Since the blockbuster musical “Hamilton,” tourists have been swarming Trinity Church, part of an Episcopal parish in Lower Manhattan that dates to the 17th century. Alexander Hamilton and his wife, Eliza Schuyler Hamilton, are buried in the cemetery there.
Recent years have been good to the church and the rest of its campus. St. Paul’s Chapel, near the World Trade Center, escaped destruction during the terrorist attacks of Sept 11, 2001, and now gleams following a fresh coat of paint. After a cleaning in September, Hamilton’s white marble obelisk also sparkles. Soon the entire church — and a new $350 million glass tower under construction behind it — will, too.
It makes sense. If a founding father can get a 21st-century update, so can the church where he is buried. Especially since the church in question is very, very rich.
While many places of worship are warding off developers as they struggle to hold on to their congregations and buildings, Trinity is a big-time developer itself.
The church has always been land-rich. And it has long had its own real estate arm, which controls ground leases and office space rentals in the buildings it owns. But now it finds itself with a newly diversified portfolio worth $6 billion, according to the current rector, the Rev. Dr. William Lupfer. Alexander Hamilton’s grave is the grime-free one. CreditChang W. Lee/The New York Times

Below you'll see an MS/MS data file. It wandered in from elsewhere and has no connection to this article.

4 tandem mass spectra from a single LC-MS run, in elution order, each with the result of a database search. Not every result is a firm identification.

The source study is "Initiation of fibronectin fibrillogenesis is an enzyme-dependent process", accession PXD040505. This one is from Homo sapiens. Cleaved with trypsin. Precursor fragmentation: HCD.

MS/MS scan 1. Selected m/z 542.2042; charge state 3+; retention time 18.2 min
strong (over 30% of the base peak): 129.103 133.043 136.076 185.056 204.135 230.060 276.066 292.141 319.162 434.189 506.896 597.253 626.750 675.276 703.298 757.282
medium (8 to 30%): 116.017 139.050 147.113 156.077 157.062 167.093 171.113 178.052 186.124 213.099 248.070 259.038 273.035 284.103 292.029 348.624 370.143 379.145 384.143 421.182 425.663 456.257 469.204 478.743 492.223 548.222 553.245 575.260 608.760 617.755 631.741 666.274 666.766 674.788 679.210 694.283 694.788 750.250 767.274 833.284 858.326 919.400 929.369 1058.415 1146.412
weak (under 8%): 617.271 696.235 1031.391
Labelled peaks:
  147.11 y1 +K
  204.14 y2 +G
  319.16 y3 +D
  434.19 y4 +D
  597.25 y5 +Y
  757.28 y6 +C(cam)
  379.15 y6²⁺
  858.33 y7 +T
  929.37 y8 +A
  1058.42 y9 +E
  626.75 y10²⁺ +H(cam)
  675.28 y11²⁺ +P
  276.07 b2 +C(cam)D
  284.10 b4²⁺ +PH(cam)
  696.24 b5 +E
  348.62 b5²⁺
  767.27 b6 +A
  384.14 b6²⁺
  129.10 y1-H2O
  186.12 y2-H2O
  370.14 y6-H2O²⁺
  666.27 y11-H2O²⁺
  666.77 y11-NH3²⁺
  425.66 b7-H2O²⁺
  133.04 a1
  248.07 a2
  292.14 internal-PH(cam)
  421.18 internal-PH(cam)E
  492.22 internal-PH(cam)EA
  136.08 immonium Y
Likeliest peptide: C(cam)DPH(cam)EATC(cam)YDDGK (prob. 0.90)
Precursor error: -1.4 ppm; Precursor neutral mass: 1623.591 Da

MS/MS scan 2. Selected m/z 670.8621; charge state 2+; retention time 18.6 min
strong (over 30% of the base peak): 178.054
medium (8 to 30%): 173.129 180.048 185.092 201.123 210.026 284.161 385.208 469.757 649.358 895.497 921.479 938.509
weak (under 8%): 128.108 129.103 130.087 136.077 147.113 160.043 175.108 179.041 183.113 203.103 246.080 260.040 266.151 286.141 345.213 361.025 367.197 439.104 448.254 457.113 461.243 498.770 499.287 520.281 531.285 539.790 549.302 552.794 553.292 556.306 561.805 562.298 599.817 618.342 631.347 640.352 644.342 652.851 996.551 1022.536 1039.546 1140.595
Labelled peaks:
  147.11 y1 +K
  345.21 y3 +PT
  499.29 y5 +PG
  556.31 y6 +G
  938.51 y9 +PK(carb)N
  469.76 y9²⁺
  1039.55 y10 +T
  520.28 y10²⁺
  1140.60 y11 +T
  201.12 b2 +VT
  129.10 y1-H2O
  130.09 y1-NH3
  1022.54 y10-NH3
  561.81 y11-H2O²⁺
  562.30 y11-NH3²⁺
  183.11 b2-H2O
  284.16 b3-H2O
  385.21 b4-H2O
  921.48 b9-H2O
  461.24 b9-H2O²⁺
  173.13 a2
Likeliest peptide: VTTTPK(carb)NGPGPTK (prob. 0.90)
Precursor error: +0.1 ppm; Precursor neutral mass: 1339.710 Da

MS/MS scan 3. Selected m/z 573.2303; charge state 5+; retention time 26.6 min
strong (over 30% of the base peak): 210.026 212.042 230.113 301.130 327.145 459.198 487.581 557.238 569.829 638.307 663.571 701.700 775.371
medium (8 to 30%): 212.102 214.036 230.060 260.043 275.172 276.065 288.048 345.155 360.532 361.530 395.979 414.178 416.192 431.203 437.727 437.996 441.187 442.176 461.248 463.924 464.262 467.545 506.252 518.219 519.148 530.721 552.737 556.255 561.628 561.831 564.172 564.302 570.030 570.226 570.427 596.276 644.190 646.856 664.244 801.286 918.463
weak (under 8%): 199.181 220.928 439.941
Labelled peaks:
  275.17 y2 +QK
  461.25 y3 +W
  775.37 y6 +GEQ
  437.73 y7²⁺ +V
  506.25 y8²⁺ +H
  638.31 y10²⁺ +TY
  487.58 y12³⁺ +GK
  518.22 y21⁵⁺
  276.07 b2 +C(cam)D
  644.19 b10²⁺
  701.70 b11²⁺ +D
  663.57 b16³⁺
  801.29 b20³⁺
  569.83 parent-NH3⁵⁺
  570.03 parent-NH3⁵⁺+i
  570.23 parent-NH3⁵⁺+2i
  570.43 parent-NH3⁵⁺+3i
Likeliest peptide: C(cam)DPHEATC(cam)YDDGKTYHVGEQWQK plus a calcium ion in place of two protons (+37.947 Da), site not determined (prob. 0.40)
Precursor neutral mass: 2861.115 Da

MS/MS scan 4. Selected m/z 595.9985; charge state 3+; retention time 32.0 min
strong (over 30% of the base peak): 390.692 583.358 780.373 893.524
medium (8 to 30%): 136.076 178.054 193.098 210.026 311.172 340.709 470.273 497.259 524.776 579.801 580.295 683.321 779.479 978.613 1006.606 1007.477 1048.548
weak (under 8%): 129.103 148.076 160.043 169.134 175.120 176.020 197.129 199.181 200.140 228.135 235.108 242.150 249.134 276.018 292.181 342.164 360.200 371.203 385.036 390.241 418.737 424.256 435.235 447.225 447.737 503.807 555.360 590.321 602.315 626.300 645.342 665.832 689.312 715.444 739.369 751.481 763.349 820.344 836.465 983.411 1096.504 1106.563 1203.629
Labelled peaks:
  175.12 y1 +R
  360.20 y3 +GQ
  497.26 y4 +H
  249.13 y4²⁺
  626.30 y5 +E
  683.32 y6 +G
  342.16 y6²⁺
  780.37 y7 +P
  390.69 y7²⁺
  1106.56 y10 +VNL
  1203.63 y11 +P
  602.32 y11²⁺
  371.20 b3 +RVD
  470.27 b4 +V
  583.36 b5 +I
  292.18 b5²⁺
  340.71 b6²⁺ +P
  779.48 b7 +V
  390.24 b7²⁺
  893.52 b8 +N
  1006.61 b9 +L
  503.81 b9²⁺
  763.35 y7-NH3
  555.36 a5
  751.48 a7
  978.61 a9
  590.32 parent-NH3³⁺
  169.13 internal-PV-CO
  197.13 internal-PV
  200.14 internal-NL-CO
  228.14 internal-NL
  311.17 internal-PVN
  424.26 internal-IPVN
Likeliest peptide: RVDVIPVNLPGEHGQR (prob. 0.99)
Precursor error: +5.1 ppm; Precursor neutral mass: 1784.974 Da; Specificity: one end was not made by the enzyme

After being instrumental in changing the zoning laws in Hudson Square, a neighborhood between West Houston and Canal Streets, Trinity Real Estate has entered into a joint venture that gives it a majority stake in 12 buildings that contain six million square feet of commercial space. A lucrative deal with the Walt Disney Company, valued at $650 million, was signed just last year. And as it builds its glass tower — which will house administrative offices, public gathering spaces and, yes, commercial tenants — Trinity is also renovating the interior of its historic church, which is expected to cost $110 million.